Me? I've rejected CVs because I don't like the look of them. For example, if a candidate has just found that they have 15 fonts and 40 available colours in their word processor, there's no need to try to use as many of them as possible in a single document such as a CV. My rationale on this was that if their CV annoyed me, then their work probably would as well. I admit that this isn't a perfect way to filter candidates but when you have 50 CVs a day to wade through, you have to start somewhere. One thing I always made a point of doing was to provide feedback on every single one. There's little ruder than never receiving a reply, even if it's "no".
Appalling. That's generally the level of literacy I come across from the so called best educated and most successful exam passing generation.
Not that they've dumbed the examination questions down or made it easier... never! Thoughts such as these are not to be entertained as it might pyschologically impact our highly stresed school children who are proud to have the better results than the previous year, and the year before that, and so on.
Any mention of the fact that A-Level questions now cover topics no more taxing than those that used to be found at GCSE / GCE-O level is strictly not permitted either. Won't somebody think of the children? Belittling a child's achievements because they're rewards are the same for less effort is something that is not permitted.
Aside from the dumbing down of the examinations, the further problem is that all schools do now is teach children how to pass the next test/examination. They are no longer there to provide a rounded education or a broad general knowledge to give the child a good start in life and the foundation for further study.
The situation's so bad, there are now a growing number of schools that don't do examinations as they're frequently not worth the paper that they're printed on. These schools instead pride themselves on providing children with a good education and knowledge.
Just wait... Silverlight will soon be "required" for windows updates, msdn access, hotmail or cunningly mingled (mangled) into office so office won't quite work correctly without it...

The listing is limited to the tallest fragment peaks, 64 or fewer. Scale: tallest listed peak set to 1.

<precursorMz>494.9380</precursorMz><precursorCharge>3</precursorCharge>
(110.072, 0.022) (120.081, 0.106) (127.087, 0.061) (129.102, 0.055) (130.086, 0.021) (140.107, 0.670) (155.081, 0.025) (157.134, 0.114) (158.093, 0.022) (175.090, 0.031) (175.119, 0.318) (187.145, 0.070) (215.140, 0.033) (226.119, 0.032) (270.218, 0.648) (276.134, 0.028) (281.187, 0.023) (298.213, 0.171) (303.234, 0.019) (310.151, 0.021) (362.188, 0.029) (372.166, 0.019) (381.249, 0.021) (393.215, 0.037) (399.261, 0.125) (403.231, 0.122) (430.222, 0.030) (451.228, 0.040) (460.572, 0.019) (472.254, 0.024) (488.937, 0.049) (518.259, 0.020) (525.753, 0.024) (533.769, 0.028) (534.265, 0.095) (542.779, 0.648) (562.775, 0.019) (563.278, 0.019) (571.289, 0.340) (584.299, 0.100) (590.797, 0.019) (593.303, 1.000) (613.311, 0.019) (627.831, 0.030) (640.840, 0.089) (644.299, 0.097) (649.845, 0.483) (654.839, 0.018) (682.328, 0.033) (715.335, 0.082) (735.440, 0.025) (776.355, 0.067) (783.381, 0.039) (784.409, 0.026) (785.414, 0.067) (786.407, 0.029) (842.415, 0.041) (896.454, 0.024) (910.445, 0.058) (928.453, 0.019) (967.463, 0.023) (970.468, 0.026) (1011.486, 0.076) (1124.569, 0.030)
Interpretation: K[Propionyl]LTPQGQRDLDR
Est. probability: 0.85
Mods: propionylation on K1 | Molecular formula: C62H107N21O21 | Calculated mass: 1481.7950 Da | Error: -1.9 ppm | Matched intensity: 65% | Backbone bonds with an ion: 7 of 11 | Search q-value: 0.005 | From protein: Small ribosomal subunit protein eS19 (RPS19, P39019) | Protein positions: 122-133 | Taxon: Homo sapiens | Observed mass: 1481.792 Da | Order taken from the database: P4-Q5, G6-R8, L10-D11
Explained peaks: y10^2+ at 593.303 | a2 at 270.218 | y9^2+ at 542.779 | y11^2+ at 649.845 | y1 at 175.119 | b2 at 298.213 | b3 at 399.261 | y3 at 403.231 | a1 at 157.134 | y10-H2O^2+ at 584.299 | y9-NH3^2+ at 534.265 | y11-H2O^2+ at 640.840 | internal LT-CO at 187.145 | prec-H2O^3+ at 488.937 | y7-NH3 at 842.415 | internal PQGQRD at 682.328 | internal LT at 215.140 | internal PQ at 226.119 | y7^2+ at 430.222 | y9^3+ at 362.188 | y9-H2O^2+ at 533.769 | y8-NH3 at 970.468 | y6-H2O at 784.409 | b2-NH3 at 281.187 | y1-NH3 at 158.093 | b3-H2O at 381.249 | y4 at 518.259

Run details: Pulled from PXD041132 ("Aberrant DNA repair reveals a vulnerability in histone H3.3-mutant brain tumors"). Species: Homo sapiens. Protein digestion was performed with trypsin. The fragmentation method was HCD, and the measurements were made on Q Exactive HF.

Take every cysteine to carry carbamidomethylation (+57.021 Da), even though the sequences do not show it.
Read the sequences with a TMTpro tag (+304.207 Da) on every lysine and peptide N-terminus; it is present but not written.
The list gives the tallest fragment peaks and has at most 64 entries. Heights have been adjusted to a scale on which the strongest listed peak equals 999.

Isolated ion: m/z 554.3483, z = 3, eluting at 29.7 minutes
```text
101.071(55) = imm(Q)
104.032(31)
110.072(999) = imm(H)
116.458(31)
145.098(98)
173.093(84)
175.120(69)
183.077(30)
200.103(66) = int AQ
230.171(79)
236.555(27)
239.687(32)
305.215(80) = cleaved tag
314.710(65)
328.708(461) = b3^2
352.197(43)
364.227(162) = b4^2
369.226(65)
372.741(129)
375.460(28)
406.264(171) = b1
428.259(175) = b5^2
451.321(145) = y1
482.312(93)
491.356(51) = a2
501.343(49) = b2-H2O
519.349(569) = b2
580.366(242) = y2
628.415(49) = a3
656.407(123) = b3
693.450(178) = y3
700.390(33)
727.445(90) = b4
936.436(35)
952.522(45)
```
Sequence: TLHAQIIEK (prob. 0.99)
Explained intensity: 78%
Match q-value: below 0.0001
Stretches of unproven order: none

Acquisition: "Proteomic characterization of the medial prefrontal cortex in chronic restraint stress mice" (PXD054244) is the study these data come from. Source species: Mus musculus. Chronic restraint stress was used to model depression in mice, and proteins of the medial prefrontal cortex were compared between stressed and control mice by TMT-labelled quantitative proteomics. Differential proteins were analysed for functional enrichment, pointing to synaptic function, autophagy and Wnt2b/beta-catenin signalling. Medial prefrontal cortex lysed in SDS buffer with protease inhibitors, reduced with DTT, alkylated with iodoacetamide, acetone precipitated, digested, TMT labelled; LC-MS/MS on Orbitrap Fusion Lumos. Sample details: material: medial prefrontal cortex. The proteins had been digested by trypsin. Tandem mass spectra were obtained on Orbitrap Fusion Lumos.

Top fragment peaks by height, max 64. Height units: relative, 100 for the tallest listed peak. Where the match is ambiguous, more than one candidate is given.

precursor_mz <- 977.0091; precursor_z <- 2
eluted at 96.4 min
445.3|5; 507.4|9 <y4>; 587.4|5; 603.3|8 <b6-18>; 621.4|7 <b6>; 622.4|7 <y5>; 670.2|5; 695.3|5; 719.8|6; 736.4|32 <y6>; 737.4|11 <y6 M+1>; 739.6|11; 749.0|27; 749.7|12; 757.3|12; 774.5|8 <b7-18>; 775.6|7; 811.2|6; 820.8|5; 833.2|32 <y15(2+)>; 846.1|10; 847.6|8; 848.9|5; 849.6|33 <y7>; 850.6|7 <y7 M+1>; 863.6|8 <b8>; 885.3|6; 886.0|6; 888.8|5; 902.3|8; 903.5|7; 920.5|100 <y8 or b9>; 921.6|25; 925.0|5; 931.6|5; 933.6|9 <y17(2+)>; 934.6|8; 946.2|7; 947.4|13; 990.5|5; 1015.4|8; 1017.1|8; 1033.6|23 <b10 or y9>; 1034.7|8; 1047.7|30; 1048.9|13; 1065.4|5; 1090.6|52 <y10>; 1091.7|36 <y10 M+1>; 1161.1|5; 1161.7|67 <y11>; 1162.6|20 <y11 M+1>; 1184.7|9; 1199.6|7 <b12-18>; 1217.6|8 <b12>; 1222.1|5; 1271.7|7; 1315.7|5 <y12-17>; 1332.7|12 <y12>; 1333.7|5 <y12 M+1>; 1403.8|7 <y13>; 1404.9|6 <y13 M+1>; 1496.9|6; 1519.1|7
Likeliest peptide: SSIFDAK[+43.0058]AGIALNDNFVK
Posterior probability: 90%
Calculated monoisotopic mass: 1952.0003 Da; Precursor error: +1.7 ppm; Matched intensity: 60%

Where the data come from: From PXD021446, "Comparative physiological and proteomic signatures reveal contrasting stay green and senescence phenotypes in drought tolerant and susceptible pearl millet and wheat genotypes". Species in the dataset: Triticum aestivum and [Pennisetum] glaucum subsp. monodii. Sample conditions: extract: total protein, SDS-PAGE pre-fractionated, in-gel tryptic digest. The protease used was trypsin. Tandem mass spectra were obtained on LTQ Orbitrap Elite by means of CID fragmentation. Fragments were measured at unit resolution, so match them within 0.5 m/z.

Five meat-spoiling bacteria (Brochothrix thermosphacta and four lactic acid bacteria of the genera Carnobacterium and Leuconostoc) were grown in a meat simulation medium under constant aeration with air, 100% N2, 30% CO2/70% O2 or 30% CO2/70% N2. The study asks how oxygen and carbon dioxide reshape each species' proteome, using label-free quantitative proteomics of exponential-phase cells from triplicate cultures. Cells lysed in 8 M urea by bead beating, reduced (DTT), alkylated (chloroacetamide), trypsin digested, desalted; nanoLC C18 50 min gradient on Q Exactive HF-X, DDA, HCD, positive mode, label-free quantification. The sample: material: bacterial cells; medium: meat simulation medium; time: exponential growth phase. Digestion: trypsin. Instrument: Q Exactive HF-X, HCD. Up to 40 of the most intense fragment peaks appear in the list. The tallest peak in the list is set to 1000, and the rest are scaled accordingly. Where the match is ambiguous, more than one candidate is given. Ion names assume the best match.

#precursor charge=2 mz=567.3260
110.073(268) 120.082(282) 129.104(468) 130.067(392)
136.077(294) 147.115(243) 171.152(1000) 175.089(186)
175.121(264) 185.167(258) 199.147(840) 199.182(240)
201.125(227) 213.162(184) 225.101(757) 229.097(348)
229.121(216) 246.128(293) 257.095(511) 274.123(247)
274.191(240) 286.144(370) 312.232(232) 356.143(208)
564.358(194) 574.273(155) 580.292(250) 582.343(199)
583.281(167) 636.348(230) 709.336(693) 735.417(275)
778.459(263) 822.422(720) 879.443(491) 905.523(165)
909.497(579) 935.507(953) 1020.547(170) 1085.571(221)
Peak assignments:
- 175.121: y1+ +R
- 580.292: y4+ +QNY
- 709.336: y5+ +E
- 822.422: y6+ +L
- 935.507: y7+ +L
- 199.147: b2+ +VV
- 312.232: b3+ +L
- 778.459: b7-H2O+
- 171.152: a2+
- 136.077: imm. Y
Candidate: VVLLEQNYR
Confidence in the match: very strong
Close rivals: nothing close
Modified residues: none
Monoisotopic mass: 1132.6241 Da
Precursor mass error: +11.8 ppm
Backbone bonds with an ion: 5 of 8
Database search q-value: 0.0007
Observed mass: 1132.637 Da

Who'd have thought that may happen?
I did hear a story a while back that one woman had "cracked" the enigma code before the computers at Bletchley Park did. However the establishment didn't believe her or persue the matter because it didn't believe that cracking the code could be so simple that one woman could do it.
Can't find anything on this... anybody know if it's true or not?
Problem with old system not patching, or not being allowed to patch?
Disable EVERYTHING that is not required for it to operate. And that specifcally includes all the "features" in "file and printer sharing" that MS commingled together in a splendid effort to make their systems as insecure as possible. This may not utterly prevent infections, but it reduces the chances hugely.
LitePC... a good tool of choice for disabling everything that isn't required.
Just install FlashBlock add on in FireFox. That way you have the choice to run some useless advert / flashing media thingy or just browse in peace.
...back to the topic.
A 64 bit FF scares me - the 32 bit one chews up enough resources without giving it the option of taking even more... still nicer and safer to use than IE though.
What is this country coming to?
What is this country coming to? What next?
Next a nationwide gambling scheme will be proposed, tendered and given to friends of the government officials who will change to law to allow more gullable people to take part. Such as changing the minimum age of gambling down to 16. Could it ever happen?
...was wondering what had become of Captain Cyborg.
I'm still amazed (shouldn't be really), just how much pointless cash they've already spunked up against the wall for these olympics. All in the name of the greased-palms and committees of course.
The millions wasted on the logo when they could have just used this one instead: http://blog.case.edu/james.chang/2007/06/07/favorite_2012_logo.jpg is just staggering (IMHO it's definitely the best alternative produced)
And now some naff rendered characters that appear to have no charm or personality at all? I hope they transfer better when animated because at the moment all I see is 1980s quality raytraced images... all they need is a black and white checked tile floor and the look will be complete.
...and there you have it.
...and there you have it. Perfect arguments as to *exactly* why patents on sofware are bad for the industry and cripple innovation.
Aside from the legalise fluff, none of MS's "patents" appear to be in any way revolutionary and are there purly to stifle.
For example pat 5845077 (software update) is extremely obvious, not revolutionary in any way and describes pretty much the only sane way to perform a client/server based software update check. The vagaries are there to cover many similar-but-not-quite-the-same takes on the approach.
Patents - in place to protect the small inventor from unscrupulous corporations.
Hey, why don't MS try to lock in users to proprietry document formats as well as the long suffering business sector? Ah, yes - that's what this appears to be. Wonder when we'll start seeing anti-trust / anti-competetive actions against MS when it comes to "free hotmail this, free hotmail that" all over a new system?
Largely a return to the ghastly MSN mess which attempted to replace a browser and all other junk into one end-user "friendly" application.
"Notice even though it's all Flash, the URL changes with each asset page. That's for SEO."